Studio Ghibli has become best known for their childlike whimsy and remarkable world-building. Their more popular works, Spirited Away and My Neighbor Totoro whisk the viewer away to whole new realms, rife with creatures and locales that defy the most powerful imagination and froth with curiosity.
Yet one of their greatest accomplishments, an understated film called Kiki’s Delivery Service, offers a tonic to this. Rather than injecting human experience into a world of magic, director Hayao Miyazaki chooses to change up the running order, using magic as a device to tell one of the production company’s most human stories.
30 years on from its debut in the West, and while 2020 is doing all of *gestures wildly* this, the film’s themes of burnout and self-care couldn’t be more relevant.
The film follows Kiki, a 13-year-old witch who leaves home for the first time to undergo a traditional year of training, finding herself in an idyllic seaside town, taken in by the kind Osono to run a flying delivery service from her bakery.
It’s a simple premise that is elevated by its characters and setting – the ever-optimistic Kiki and her slightly grumpy feline companion Jiji are right at home in the gorgeous harbour town, even if they’re met with apprehension when they first arrive.
At first glance, Kiki’s Delivery Service is a simple look at the adventures of a selfless witch helping the people of the town she looks to call home.
But the difference in this film is its realistic look at what happens when you turn what you love into a job. Because Kiki crashes. And she crashes hard.
During a seemingly regular delivery, Kiki helps two kind old women finish baking a pie, and in doing so makes herself late to meet her friend Tombo.
Her selflessness doesn’t let her leave the old women unaided, and allows her work to creep in front of her personal life in priority.
It certainly doesn’t help that Kiki is still only 13, new to the area, and has only recently adopted her first real responsibilities. It’s too much, too fast.
The film uses Kiki’s magical abilities as a literal manifestation of her deteriorating mental state.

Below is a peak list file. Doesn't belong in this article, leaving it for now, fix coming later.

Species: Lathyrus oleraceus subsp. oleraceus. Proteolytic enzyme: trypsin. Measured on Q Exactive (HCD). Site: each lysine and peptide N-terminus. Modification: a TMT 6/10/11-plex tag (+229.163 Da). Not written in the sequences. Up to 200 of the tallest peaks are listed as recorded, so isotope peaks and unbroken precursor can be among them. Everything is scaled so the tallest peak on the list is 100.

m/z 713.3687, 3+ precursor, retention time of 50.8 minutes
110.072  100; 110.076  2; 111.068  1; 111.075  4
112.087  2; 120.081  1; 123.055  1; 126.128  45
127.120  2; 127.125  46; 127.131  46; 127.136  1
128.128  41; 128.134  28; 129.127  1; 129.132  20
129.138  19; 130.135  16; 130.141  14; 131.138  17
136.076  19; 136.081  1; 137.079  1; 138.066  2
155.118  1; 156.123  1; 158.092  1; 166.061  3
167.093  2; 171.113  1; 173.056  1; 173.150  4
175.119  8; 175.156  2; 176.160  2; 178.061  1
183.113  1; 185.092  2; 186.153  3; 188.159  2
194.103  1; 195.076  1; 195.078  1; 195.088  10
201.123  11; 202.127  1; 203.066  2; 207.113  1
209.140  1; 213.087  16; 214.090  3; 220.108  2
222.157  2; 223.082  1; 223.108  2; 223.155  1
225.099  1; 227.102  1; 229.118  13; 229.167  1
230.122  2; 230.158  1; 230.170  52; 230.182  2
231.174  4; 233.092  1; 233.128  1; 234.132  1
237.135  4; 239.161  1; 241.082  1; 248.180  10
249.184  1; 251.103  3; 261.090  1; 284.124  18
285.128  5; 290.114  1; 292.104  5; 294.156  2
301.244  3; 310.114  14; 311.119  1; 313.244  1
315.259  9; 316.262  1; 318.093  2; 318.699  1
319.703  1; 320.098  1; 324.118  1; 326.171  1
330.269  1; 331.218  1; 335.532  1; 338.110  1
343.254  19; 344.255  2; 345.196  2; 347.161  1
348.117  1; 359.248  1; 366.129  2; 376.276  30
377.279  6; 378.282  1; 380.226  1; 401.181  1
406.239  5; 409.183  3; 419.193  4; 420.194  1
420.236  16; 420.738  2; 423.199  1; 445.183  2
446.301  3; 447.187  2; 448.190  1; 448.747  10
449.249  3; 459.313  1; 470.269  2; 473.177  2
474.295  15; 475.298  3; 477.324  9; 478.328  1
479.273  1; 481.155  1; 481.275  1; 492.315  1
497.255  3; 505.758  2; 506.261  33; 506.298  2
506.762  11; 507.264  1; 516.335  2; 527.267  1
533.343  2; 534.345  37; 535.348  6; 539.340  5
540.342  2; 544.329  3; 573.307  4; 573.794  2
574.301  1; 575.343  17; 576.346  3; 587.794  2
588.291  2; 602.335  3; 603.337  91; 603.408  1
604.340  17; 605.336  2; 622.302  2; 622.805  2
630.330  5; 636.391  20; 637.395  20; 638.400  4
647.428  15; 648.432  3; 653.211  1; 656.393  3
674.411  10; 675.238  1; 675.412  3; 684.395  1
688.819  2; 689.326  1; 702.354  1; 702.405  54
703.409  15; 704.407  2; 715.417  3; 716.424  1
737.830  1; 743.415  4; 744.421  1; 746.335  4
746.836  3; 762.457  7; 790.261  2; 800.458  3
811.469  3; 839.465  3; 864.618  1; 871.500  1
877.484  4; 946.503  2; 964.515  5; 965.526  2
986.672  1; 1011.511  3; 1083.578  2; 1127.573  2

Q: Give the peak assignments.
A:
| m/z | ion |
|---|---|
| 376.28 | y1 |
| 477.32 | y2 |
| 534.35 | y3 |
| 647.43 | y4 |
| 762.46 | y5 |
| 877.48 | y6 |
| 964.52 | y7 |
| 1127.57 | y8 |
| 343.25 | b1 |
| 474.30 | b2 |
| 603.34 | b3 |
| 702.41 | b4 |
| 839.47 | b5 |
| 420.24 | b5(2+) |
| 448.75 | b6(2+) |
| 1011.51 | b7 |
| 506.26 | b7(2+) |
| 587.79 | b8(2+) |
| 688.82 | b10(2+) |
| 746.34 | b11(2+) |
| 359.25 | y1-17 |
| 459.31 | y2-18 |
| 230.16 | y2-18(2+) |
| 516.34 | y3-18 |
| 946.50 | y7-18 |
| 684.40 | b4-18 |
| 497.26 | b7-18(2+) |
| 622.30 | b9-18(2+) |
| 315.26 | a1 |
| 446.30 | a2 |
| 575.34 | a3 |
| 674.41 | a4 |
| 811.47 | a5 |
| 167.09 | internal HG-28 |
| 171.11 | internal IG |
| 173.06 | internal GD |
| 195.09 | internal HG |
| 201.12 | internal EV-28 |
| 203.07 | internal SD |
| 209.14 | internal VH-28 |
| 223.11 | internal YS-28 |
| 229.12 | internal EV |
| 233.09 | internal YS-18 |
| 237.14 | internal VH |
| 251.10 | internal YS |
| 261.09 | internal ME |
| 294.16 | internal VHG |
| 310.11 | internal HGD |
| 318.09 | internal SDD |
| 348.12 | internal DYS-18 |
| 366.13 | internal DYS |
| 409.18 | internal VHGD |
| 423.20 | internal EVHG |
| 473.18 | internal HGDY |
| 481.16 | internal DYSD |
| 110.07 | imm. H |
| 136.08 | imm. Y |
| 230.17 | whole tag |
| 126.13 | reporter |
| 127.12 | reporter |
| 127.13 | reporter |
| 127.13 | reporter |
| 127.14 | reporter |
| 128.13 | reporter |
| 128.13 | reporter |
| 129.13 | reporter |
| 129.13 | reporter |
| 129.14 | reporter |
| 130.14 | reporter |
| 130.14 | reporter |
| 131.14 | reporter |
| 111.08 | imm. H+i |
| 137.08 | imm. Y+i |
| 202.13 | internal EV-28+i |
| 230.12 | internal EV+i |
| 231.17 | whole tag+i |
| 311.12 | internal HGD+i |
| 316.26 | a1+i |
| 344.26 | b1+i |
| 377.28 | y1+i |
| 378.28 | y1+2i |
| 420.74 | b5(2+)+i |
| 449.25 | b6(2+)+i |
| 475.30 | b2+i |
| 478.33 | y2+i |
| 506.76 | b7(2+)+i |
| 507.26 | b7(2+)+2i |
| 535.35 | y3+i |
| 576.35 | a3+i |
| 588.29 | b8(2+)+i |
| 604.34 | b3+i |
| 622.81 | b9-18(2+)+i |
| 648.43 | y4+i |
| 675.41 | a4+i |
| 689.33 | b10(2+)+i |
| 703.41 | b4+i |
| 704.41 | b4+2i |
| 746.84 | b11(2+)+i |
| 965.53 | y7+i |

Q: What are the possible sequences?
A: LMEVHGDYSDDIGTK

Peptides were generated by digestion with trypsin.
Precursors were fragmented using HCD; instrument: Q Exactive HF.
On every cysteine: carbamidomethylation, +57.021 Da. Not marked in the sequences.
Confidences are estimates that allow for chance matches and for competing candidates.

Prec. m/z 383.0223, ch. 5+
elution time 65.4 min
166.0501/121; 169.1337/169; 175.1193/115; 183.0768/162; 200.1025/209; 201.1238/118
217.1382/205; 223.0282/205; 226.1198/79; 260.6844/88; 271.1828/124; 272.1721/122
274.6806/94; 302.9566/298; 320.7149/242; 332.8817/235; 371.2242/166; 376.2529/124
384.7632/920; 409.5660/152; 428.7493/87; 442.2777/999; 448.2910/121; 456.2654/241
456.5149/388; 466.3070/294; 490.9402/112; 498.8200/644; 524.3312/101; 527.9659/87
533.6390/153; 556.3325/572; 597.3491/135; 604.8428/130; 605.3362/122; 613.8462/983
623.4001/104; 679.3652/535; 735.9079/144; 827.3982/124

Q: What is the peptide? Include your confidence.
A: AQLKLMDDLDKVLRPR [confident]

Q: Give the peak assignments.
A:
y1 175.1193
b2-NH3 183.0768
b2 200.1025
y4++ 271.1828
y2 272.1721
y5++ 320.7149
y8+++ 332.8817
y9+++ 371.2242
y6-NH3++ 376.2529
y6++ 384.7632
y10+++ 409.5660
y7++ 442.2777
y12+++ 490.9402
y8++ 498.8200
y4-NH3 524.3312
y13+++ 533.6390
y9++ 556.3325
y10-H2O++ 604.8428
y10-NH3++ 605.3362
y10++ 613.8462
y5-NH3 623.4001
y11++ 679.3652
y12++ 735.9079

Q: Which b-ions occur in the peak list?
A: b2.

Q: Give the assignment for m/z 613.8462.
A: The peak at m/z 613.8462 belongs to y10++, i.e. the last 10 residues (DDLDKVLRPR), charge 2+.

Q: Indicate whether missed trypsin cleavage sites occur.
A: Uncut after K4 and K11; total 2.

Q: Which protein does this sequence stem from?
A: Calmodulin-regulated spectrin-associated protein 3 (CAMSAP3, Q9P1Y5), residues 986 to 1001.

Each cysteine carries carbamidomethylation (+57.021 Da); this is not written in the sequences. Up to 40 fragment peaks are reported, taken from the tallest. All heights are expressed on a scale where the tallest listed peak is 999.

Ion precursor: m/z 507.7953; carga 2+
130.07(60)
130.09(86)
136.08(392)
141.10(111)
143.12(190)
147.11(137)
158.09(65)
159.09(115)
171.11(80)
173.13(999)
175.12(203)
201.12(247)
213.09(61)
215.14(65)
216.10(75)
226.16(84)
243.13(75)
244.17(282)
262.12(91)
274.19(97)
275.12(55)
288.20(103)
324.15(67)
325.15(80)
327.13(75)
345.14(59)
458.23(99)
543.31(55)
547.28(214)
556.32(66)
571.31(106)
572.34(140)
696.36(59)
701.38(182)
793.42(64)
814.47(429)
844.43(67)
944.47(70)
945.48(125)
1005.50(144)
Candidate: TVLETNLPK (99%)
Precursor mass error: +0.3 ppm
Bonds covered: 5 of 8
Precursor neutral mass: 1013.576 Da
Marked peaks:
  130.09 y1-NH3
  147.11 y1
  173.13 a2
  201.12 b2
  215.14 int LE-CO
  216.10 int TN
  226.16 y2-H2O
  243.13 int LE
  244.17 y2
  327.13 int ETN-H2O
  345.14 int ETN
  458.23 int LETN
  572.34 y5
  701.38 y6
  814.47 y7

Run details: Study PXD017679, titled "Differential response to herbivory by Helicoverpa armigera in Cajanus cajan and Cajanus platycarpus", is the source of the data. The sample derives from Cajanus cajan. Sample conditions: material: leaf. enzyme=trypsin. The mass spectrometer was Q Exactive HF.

What she used to love becomes a chore through a series of unfortunate events; her business doesn’t boom like she hopes it would have done, it often goes without thanks when she does get a delivery, and she has to put her personal life on hold to see it through.
As a result, she loses her ability to fly and communicate with Jiji, meaning she couldn’t perform any deliveries even if she wanted to.
Studio Ghibli’s back catalogue may well be packed with happy endings and charming storylines, but Kiki’s Delivery Service instead uses its core themes to analyse the sustainability of happiness. The film treats contentment not as an end-goal, but as a fleeting emotion.
Kiki’s emotional flippancy is reflective of this, her outbursts of delight relieving all tension and allowing for a heartwarming circuit-breaker amidst her struggles adjusting to a new life.
The reflection of Jiji’s pessimism against Kiki’s optimism also goes to prove Miyazaki’s intentions with representing mental health in the film; hard times can befall anyone, even those who seem to have it all figured out on the surface can lose their footing from time to time.
Miyazaki’s simple storytelling allows us to focus on what Kiki’s Delivery Service is all about; simply being burned out on what you love, and the need to take of yourself when that time comes.
Kiki is a character who doesn’t deserve to be so hard on herself, but her dedication to her friends and clients puts her health and happiness on the line.
The connection that the film creates between the audience and the chirpy witch garners a pity for her, and instinctively prompts viewers to look inside themselves, so they can identify where in their life they work too hard, and where they need to take a break.
The film refutes the idea that “if you love what you do, you’ll never work a day in your life”, and shows that even those who are lucky enough to adore their day-to-day, it’s still hard work to pour everything into your job.
It takes the kindness of her friends and some new experiences to get Kiki out of her funk (just in time to save Tombo’s life from a crashing airship, no less) and Kiki’s Delivery Service ends with a smile.
It might appear to be a simple and sweet film, but it tells a bigger story. It’s a film about resilience, about not taking the people you love for granted, and for allowing yourself to take a break when you need to.
Mental health education and management has come a long way since the film’s release, but Miyazaki’s love letter to self-care strips the theme back to its core ideas to present a universal story.
Everyone has experienced burnout, and Kiki is a reflection of the selfless, caring perfectionist in all of us.
Kiki’s Delivery Service has never been more relevant in its messaging, and serves as a perfect reminder in the whirlwind of a year that we’ve had that it’s okay to take some time for yourself.
It may not be one of their most extravagant works, but Kiki’s Delivery Service is certainly one of Studio Ghibli’s most heartfelt, and in my opinion, one of their very best.